A US physicist believes he may have unraveled the mystery behind why warm water sometimes freezes faster than cold.
James Brownridge of Binghamton University in New York, believes it comes down to water's variable, and fragile, freezing point when water becomes ice.
His finding appear on the pre-press website arxiv.
The Mpemba effect, named after a Tanzanian school boy who noticed it occurring as ice cream froze, is used to explain why warm water sometimes freezes faster than cold.
Despite its widespread observation, no one has yet been able to explain why.
"If all conditions except [temperature] are equal, then hot water cannot cool to 0°C before cooler water. That would violate the laws of thermodynamics," says Brownridge.
Rates of cooling
He says the temperature at which ice begins to form in water is around 0°C, but can vary by a few degrees depending on the impurities in the water.
"If two water specimens have a relatively large difference in spontaneous freezing temperatures and the one with the highest spontaneous freezing temperature is the warmest when cooling begins, it will more often than not freeze first," says Brownridge.
Professor Joe Wolfe, a physicist at the University of New South Wales says those few degrees can make a big difference.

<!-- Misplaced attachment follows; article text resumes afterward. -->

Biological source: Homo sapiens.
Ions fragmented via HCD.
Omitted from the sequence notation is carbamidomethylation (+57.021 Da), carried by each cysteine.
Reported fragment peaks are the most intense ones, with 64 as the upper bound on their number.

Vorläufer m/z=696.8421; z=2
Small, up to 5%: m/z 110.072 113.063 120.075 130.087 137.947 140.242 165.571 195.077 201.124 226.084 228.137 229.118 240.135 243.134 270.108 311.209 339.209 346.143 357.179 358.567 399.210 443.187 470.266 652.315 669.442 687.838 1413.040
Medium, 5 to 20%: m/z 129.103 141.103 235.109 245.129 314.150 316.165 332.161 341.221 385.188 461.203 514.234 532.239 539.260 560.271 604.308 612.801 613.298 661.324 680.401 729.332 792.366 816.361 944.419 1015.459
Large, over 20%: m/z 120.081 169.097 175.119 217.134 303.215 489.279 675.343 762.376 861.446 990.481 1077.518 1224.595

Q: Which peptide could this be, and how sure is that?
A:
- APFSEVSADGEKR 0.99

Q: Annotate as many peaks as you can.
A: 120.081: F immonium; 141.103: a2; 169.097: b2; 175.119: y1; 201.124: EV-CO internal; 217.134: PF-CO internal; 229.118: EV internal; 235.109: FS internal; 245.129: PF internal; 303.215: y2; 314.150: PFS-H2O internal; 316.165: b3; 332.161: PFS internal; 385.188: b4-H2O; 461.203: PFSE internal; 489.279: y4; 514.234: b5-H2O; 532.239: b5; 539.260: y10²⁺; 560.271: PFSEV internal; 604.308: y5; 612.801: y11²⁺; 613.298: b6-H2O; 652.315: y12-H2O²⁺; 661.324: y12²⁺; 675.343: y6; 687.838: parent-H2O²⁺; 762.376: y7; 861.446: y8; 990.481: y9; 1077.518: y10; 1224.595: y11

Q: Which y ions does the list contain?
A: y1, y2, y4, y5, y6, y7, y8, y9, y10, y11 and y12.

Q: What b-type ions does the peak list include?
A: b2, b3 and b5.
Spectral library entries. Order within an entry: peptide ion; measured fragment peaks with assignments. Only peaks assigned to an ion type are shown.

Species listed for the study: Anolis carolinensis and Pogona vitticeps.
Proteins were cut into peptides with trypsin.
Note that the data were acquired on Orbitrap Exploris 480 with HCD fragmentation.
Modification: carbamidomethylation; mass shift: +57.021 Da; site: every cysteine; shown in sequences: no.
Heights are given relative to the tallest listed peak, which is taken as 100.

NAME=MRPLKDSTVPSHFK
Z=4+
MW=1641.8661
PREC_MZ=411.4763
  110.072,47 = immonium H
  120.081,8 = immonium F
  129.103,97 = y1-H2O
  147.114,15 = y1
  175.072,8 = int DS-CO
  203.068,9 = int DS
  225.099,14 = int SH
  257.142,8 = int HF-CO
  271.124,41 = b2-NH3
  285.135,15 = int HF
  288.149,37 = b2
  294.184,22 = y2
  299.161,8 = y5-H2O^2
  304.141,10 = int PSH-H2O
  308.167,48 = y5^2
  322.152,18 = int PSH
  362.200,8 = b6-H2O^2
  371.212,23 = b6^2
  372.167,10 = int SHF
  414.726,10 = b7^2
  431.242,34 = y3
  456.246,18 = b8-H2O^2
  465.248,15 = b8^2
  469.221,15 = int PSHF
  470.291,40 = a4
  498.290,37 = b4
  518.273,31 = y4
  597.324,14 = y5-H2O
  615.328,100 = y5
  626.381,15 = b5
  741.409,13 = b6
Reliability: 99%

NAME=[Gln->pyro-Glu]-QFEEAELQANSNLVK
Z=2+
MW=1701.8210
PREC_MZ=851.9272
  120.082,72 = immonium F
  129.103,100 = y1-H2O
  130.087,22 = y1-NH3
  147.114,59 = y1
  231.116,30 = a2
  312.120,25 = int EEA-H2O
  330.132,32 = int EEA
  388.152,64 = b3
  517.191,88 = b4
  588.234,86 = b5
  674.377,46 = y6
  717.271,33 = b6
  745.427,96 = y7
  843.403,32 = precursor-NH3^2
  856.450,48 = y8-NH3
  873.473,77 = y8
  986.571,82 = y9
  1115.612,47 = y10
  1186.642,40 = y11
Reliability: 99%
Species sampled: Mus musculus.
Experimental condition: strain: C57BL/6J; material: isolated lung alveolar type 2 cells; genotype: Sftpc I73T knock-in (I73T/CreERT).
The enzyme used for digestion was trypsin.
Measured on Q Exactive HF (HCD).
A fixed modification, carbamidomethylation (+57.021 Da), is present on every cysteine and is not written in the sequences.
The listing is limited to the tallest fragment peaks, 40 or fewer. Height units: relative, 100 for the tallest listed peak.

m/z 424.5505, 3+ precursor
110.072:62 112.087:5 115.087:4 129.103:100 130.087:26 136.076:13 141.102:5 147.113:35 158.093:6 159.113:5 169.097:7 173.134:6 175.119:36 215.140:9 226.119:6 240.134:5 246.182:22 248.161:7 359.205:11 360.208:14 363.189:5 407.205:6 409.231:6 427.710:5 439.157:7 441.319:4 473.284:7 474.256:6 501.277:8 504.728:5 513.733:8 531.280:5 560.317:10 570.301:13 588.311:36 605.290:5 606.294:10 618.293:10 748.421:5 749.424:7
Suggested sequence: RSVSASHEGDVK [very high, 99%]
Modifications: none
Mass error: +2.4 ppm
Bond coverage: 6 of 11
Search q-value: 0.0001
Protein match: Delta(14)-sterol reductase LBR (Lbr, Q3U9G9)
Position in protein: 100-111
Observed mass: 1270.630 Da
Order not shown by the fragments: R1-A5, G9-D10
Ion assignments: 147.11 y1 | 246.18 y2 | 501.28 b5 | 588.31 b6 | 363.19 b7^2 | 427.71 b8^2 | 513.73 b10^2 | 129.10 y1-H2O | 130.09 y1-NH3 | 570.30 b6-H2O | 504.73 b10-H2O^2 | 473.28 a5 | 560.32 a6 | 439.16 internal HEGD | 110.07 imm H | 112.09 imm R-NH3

He says the rate at which water cools "decreases rapidly as the sample temperature approaches that of its surroundings", allowing warmer water to catch up to cooler water in a relatively short time.
To test whether heating water up could speed up the freezing process, Brownridge took six samples of water and tested their spontaneous freezing temperature.
He then raised their temperature to 100°C for two hours and measured their spontaneous freezing temperature again.
Brownridge found that after heating, some of the samples froze at higher temperatures, and others froze at lower temperatures.
He says the formation of ice is usually seeded by impurities in the water called nucleation sites, and believes heating the water samples may create or destroy these nucleation sites, thereby changing the spontaneous freezing temperature.
Wolfe says research into freezing, "is of enormous importance in agriculture, food preparation and preservation of blood and other organs", and people in those areas might be interested in Brownridge's results.
But he warns the paper is yet to undergo peer review and people may be "reluctant to take this paper seriously until it has been reviewed by experts."